SLIDESHOW

Six Easy Laptop Fixes

This step-by-step guide will lead you through the process of fixing a broken laptop yourself.

Frayed power cord

This gallery accompanies our article "Easy Fixes for Six Common Laptop Problems". Click through to that story for detailed instructions.

A frayed power cord can be dangerous. Rather than spending $50 to $75 on a new cord, repair the cord by working on a gob of silicon sealant and letting it dry.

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This article originally appeared on Computerworld.com.

Cracked laptop case

You can fix a cracked notebook case with epoxy putty. After mixing the putty thoroughly, press it firmly into the hole or crack, then use a razor blade to shape and flatten it. Let it dry for an hour or two, then sand and paint to match the case.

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Noisy or broken cooling fan

A noisy or broken cooling fan is inefficient and might not bring enough air into the case to keep your laptop's components cool. Often the problem is simply dust, dirt or other debris clogging things up, which means a good cleaning will solve the problem. If, however, the fan blade doesn't spin freely or makes noise after you've cleaned it, it needs to be replaced.

Shown here: Blowing dust out of the slotted grilles on the side or bottom of the system with a can of compressed air, opening the case, blowing away additional dust and detritus inside, removing the old fan, preparing the new fan to be inserted in the laptop.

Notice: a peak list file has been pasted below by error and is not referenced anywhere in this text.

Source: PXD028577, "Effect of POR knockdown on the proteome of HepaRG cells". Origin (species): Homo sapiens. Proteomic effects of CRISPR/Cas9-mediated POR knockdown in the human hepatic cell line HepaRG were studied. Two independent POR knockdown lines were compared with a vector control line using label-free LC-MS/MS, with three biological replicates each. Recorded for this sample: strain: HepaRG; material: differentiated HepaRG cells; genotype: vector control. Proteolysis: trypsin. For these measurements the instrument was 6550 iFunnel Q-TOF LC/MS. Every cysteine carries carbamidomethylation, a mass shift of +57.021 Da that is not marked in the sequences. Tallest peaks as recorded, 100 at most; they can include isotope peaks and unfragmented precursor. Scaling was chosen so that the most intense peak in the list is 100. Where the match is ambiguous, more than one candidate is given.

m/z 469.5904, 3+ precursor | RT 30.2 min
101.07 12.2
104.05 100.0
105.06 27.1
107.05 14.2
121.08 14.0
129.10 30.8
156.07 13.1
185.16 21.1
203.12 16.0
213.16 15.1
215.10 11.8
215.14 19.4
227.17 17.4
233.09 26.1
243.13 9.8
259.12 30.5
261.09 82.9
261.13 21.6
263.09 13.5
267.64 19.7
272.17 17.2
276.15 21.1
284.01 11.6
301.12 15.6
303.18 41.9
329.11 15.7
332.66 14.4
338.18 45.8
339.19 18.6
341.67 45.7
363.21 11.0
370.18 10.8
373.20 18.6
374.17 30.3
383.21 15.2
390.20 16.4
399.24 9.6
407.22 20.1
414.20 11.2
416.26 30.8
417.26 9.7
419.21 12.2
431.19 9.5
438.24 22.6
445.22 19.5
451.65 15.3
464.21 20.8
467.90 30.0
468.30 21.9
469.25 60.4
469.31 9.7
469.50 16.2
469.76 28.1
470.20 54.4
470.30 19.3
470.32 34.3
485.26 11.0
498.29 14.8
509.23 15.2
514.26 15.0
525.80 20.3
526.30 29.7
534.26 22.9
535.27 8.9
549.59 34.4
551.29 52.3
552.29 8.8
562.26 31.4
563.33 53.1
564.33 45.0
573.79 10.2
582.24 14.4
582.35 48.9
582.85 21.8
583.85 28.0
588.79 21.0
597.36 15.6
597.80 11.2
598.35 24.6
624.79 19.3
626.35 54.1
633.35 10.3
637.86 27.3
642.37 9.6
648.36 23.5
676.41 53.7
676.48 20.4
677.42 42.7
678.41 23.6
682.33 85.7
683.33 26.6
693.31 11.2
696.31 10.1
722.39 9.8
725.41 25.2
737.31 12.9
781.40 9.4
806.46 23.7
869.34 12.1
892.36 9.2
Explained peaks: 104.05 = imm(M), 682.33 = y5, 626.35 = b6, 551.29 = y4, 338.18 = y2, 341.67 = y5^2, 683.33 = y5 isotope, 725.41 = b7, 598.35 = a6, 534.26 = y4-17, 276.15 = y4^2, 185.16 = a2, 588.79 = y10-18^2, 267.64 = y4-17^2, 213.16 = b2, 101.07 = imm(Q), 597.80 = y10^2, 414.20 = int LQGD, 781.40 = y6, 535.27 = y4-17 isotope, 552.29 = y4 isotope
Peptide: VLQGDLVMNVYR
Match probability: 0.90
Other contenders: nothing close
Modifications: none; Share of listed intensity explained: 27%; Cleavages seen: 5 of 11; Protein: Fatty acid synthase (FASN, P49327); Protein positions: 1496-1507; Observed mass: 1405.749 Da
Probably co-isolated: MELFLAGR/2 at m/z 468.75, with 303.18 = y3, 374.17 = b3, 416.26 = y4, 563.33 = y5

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Stuck or broken keys

While you can buy individual keys to replace a stuck or broken key on your keyboard for certain laptop models, it's often more cost-effective to replace the whole keyboard. Methods for removing keyboards vary by maker and model. With the Toshiba Satellite Pro shown here, you lift up a locking bar that holds the keyboard in place, unscrew the keyboard, unplug it from the motherboard and lift the whole keyboard out.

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Scratched laptop screen

A scratched laptop screen might be fixable -- or at least improvable. The netbook screen shown here has one deep scratch and several smaller ones. Gently rub toothpaste (not gel) in a circular motion over the scratches for a few seconds, then wipe the screen clean with a soft cloth. After this treatment, the smaller scratches are gone, and while the larger one remains, it's less noticeable than before.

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Wet laptop

If your laptop gets wet, do not start it up right away. It's important to follow a series of steps (detailed in the main story) to dry out the system thoroughly before you turn it on. Shown here: Tilting the laptop on its side to help the water drain out and blowing out the inside of the case with compressed air.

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This article originally appeared on Computerworld.com.